Fighting Poverty Through Municipal Wage Ordinances

Progressive municipal governments in Canada should consider developing and implementing wage ordinances to boost campaigns for higher statutory minimum wages, and to help the working poor.

More than 130 municipal living wage ordinances have been passed in the US since 1994, including in many big cities such as New York, Chicago, Boston, Detroit, Cleveland, Los Angeles, San Francisco, Oakland, San Jose and Miami. In fact, close to one half of the US urban population now live in cities covered by some kind of municipal living wage ordinance.

The basic concept of a living wage is that wages should provide a sufficient income to meet basic needs. These ordinances have been the result of joint campaigns by community groups and labour organizations to help raise the wages of the working poor.

A key goal of municipal campaigns has been to help push for higher minimum wages at the state and, especially, the federal level. The US federal minimum wage was frozen under Bush at just $5.15 per hour, though it will be raised to $7.25 per hour by 2008 as a result of the new Democratic majority in Congress. Local living wage campaigns have helped build momentum for higher statutory minimum wages at the state and federal level.

Another goal of municipal ordinances has sometimes been to set wages above the statutory state minimum wage so as to take account of local living costs, which can be much higher than average in big cities with high housing costs.

Also, municipal “fair wage” ordinances have sometimes been set for specific occupations and trades to stop union wages and those of municipal workers from being under-cut by low wage, low quality contractors.

In the US, living wage ordinances have always applied a wage standard significantly higher than the ($5.15) US national hourly minimum wage. Often running as high as $9 or even more per hour, the actual level varies a lot in line with the local cost-of-living and other factors. Many US ordinances also mandate employer health insurance coverage and minimum paid days off the job. Enforcement varies widely, and is greatest where community and labour organizations have been most closely involved.

US living wage ordinances usually apply to companies and non-commercial enterprises working on service contracts with the city and city agencies in areas such as security, building services, food services, and some social services such as home care. They usually apply to contracts of more than $25,000 and exempt very small suppliers.

Living wage ordinances also often apply to companies receiving financial support from a city, including not just grants but also tax abatements and write-downs and incentives to real estate developers. Using this tool, living wage ordinances have sometimes been extended to large commercial developments actively supported by a city government.

Some cities have extended ordinances to companies based on city-owned land. San Francisco boosted the wages of many security and other workers by applying its living wage ordinance to all workers at the city-owned airport. Some cities have covered attendants at parking lots on city-owned land.

While they have been passed by many US cities, ordinances generally apply to a small but not insignificant portion of low-wage workers in a city, in the range of 3-5%. However, they also set a local benchmark which other employers can follow. Some universities and hospitals, for example, have resolved to respect municipal wage ordinances. Moreover, a few cities, notably Santa Fe, New Mexico and San Francisco have begun to apply their municipal living wage to all employers in the city. Some have begun to mandate all large private sector employers, notably Wal-Mart, to provide health coverage to all employees.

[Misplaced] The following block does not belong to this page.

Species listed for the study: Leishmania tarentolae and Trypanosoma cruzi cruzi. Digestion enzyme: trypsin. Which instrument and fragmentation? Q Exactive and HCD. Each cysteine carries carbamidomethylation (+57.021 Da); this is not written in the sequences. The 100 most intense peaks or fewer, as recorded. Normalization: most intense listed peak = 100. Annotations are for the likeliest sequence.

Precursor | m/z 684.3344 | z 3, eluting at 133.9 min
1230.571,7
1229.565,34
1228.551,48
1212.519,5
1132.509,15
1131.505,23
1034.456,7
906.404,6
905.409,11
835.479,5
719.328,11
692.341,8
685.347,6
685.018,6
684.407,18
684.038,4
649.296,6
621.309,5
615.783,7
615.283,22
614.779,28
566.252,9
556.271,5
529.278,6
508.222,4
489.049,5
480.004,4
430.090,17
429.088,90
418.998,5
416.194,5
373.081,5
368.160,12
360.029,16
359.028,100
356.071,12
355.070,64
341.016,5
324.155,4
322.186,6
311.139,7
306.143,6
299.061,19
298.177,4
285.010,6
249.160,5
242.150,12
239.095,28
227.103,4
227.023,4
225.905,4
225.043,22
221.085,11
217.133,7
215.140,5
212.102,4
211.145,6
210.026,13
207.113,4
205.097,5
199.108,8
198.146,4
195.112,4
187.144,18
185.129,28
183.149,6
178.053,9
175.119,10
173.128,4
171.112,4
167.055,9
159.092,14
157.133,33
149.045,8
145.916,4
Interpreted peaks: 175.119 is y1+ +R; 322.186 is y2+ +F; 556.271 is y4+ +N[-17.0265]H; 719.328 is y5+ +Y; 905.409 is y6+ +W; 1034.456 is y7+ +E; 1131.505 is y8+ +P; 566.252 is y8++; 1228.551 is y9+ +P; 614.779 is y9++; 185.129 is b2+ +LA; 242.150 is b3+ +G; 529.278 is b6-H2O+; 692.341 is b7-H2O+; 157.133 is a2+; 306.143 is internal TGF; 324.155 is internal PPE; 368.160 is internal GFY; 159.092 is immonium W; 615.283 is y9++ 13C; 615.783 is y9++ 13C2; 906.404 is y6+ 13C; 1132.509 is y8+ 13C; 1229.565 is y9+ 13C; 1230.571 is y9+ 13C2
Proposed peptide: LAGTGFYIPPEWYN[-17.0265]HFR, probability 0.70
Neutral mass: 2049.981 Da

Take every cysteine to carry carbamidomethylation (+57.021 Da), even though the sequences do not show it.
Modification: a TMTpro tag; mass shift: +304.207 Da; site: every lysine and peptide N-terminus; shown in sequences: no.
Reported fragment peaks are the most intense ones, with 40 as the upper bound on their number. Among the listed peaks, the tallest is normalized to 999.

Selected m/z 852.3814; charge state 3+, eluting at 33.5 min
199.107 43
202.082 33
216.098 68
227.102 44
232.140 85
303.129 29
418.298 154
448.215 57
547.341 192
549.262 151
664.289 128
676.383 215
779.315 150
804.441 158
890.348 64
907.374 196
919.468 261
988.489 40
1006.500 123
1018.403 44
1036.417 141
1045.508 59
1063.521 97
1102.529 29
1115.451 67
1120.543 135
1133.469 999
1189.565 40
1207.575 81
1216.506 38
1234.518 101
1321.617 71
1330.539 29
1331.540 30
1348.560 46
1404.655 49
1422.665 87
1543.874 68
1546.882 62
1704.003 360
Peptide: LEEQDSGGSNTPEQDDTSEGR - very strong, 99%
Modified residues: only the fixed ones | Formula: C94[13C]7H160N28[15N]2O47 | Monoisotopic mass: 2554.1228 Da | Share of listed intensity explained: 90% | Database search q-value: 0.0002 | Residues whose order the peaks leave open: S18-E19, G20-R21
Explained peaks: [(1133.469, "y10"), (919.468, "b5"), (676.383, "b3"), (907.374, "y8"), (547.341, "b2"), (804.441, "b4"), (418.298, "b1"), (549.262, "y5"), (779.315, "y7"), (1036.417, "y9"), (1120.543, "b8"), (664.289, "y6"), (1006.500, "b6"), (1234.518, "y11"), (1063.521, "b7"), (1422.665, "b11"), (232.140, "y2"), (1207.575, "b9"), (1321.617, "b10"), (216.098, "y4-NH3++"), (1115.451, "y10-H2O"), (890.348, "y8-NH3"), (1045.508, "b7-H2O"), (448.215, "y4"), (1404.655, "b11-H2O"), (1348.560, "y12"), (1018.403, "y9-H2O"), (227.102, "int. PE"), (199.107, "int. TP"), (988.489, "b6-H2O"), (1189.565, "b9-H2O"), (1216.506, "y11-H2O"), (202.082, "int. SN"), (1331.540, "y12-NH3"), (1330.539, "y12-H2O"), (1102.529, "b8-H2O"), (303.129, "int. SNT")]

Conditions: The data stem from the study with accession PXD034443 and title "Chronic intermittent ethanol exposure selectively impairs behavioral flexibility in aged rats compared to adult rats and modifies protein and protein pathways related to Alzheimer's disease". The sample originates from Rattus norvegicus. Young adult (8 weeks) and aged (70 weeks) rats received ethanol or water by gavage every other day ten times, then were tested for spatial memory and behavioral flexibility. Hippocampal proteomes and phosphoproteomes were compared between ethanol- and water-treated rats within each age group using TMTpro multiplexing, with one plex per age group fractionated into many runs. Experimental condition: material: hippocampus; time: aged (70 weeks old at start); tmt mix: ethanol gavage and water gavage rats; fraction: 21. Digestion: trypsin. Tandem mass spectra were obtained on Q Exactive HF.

Studies show that ordinances usually raise wages in low-wage jobs. The cost impacts for city governments have been found to be small, in part because relatively few workers are directly impacted, and because many employers respond by making covered jobs full-time, which reduces worker turnover and lowers recruitment and training costs.

Recently, the Greater London Authority in Britain also began to support a major living wage campaign. The Council now calculates an appropriate minimum or Living Wage for London – which has very high housing and transportation costs – and ensures that all of its direct employees are paid above Living Wage rates. The Living Wage rates are now also being required in some contracts, and some London employers have also agreed to respect the new London Living Wage. (For example, this now applies to some hospital cleaning contracts).

In Canada, the City of Toronto has led the way. The long-standing fair wage schedule which was applied to City construction contracts has now been extended to include City contracts for security services, building cleaning and maintenance contracts, and landscaping contracts.

Progressive municipal governments in Canada should actively consider how municipal wage ordinances might promote campaigns for higher provincial minimum wages, assist specific groups of low-wage workers, like building services and security workers, and stop private contractors from under-cutting the wages of unionized private sector workers as well as direct municipal employees.

References

• A typical detailed US living wage ordinance – that of Oakland, California – can be found here.

• The journal, Industrial Relations published a special edition on Living Wages in January, 2005.

• See also a major article by Jon Gertner in the New York Times, January 15, 2006.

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